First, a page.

(Our) Three Biggest Fails in Apache Kafka

Miroslav Juhos

How you learn from your mistakes.

Message brokers are a hit that has rocked the world of application development. Data saved in a simple table has received a level of time. A change in our thought process was a little bonus because applications are no longer just pipeline trying to get data from point A to a database as fast as possible. Our team fell in love with Apache Kafka, and I want to tell you how we tried to break it three separate times.

The First Fail: Don’t Use Kafka with Default Settings

I like technologies that work when you turn them on for the first time. I like languages that have a short Hello world. I like microwave ovens with two buttons: temperature and time. Unfortunately, Kafka is none of these.

A rather fundamental problem for us was the retention default topic. You spend a week playing with Kafka, sending it messages, and you come to work on Monday, and there seem to be a few messages missing. And if you don’t send more messages during the week, Kafka is completely empty. You guessed it, message retention is set to seven days by default.

Hello world: A demonstration program with "Hello world" as its output that gives developers the feeling they understand the language.

Retention: The length of time a message is kept in Kafka before it disappears into the void.

Default: A pre-set value, sometimes set to some nonsense value. This is to heighten people’s vigilance.

Fail Number 2: How Kafkas Unite

Yes! We’re putting Kafka on stage, everything is working and the world is our oyster.

But wait a minute: our messages are being sent, but they aren’t in Kafka. Not only that, but topics from other teams are appearing. We panicked because our hopes placed into a modern technological solution are slowly vanishing. It’s working, but not the way we wanted. Meanwhile, we didn’t know the mood was very much the same in the other team. When the argument about “why are you in our part of Kafka” subsided, it was time to find a solution.

We discovered a feature that we previously knew nothing about. We implemented Kafka into Kubernetes and it ran flawlessly. The other team did the same with the same result. Each Kafka had its own broker, and both successfully received messages.

But then someone redeployed them and they were on the same Kubernetes node where Kafka combined the brokers into one cluster and both teams sent messages into one box. We were lucky the two teams were doing testing, which allowed this function to rear its head.

I still shudder with terror when I think that could have happened a year later on the production version.

Stage: An environment where developers test applications, and they hope they act just like they will in the production environment.

Topic: Kafka sorts messages into channels called topics.

Broker: The Kafka access point that gives us the URL where the application working with Kafka connects.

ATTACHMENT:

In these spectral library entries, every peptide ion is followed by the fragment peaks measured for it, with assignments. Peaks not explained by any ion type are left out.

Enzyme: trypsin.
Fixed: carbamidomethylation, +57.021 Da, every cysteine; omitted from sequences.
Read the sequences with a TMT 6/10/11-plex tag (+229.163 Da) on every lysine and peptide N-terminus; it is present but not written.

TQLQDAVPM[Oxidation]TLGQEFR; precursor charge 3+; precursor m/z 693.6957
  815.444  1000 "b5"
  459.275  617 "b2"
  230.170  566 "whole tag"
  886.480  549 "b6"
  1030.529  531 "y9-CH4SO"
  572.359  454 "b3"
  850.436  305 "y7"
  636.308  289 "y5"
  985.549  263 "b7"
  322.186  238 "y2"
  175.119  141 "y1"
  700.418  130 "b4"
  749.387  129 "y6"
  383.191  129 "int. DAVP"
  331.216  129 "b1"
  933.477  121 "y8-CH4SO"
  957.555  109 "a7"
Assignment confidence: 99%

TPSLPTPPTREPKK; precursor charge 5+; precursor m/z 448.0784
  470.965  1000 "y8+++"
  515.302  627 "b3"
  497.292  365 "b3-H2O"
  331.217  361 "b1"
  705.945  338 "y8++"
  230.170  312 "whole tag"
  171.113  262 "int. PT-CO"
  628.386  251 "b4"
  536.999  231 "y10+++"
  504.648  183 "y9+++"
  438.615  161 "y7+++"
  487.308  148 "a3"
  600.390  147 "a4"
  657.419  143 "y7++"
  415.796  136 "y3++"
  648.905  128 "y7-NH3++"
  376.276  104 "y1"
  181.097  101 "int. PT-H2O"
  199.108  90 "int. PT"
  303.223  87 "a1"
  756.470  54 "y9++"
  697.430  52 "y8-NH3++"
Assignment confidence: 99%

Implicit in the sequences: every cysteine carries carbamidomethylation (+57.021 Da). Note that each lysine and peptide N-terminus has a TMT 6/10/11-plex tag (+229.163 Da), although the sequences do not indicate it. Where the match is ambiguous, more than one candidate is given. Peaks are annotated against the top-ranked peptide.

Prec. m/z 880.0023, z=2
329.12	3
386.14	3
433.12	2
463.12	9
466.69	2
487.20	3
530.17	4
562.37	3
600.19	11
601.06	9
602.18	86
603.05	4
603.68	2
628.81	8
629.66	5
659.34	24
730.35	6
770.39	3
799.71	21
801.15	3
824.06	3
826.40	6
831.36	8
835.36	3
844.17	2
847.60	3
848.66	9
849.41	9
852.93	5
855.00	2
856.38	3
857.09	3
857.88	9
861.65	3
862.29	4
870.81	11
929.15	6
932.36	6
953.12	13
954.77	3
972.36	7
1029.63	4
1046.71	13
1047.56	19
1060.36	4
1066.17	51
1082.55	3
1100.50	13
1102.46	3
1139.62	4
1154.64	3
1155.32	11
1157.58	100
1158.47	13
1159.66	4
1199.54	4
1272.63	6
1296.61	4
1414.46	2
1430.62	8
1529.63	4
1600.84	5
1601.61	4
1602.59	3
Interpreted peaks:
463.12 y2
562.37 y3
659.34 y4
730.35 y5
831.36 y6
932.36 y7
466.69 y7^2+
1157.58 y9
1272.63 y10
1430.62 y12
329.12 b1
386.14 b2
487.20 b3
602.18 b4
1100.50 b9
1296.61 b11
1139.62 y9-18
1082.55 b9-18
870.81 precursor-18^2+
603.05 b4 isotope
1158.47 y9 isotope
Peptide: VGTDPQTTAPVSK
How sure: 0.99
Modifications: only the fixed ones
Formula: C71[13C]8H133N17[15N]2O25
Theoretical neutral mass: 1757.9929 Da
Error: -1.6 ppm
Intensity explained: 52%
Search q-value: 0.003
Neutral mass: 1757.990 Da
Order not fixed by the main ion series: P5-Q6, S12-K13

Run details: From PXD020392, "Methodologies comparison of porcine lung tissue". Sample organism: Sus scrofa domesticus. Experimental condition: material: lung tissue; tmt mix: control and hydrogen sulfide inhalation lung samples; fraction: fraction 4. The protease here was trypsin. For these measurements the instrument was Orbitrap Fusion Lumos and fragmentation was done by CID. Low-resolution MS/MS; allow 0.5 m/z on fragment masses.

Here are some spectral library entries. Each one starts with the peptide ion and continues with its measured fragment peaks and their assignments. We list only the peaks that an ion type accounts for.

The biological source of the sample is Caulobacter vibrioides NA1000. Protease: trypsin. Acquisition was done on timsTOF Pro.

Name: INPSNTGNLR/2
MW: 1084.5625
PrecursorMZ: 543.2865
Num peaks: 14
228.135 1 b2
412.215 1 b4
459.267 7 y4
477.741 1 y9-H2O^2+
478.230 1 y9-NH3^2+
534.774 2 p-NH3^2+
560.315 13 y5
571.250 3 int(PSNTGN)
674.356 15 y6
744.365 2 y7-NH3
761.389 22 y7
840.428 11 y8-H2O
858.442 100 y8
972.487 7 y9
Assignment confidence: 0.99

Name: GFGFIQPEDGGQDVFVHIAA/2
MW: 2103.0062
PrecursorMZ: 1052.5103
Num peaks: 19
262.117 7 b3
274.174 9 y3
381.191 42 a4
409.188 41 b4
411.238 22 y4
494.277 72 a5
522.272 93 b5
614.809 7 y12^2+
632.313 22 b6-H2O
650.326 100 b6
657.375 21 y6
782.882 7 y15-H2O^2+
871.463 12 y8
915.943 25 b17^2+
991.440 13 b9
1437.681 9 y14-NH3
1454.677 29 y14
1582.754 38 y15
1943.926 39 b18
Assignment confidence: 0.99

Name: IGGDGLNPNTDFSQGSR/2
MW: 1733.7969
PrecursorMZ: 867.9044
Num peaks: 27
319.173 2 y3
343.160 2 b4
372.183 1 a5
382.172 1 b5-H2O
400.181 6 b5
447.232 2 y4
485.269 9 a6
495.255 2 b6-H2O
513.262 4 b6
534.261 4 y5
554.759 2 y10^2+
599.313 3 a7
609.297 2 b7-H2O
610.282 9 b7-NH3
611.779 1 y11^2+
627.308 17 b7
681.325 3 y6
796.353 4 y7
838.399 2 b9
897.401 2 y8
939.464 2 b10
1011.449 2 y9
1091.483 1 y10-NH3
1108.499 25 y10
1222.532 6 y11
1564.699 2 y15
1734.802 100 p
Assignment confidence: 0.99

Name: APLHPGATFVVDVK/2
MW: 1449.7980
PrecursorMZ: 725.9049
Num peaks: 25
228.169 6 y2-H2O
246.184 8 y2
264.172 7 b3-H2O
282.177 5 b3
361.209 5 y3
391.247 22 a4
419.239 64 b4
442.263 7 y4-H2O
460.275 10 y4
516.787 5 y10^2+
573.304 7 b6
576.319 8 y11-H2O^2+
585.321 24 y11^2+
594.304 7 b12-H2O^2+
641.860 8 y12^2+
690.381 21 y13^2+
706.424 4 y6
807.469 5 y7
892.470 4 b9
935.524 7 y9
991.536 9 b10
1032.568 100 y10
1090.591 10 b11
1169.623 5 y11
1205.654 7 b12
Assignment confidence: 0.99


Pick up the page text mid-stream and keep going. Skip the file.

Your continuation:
Kubernetes: The beast that our applications run on.

Cluster: A group of computers or applications working together (mostly in the same direction).

Kubernetes node: A physical machine in the server cluster (which could also be virtual). 

Fail Number Three: Select and Verify

If there is an entity in Kafka that consumes messages, transforms them, and then sends them (to another topics), it’s called the processor. As we code in Python, we looked into the Streams java library (Streams are ideal for processing messages from Kafka), but that was it. No Streams library exists in Python.

The idea was to write a consumer, process the data, and functionally publish them as the producer. However, we encountered a library that promised regular processing like Kafka Streams. We thought that at least Java developers won’t laugh at us.

And here we’ll list all the problems we caused ourselves:

  • If you put "Kafka Faust" into Google, you’ll most probably end up in a literature forum.
  • Faust currently has 80 contributors on Github – and Kafka has 820.
  • The documentation is such that you read it a couple of times, then try something, then go back to the documentation and search and search, in other words, launching something more than the example took an enormous amount of effort.
  • The Faust project blog went dark as did the new release.

What did we learn?

  • Verify the libraries and frameworks you’re adding to your project.
  • A library is useless without comprehensible documentation.

Sorry Faust, but after what we went through together, we’ll manage without you.

Producer: The application that sends messages to Kafka

Consumer: The application that waits for Kafka to deliver a message to process it

Release: An application that a developer thinks works flawlessly

Java: A coding language that the grand majority of developers believe they know, but only a minority make their living from it.


Miroslav Juhos

Miroslav "Juhy" Juhos is a professional developer and amateur musician. This can be interchangeable. He's been working at Heureka for over four years and deals with app development for payment systems. 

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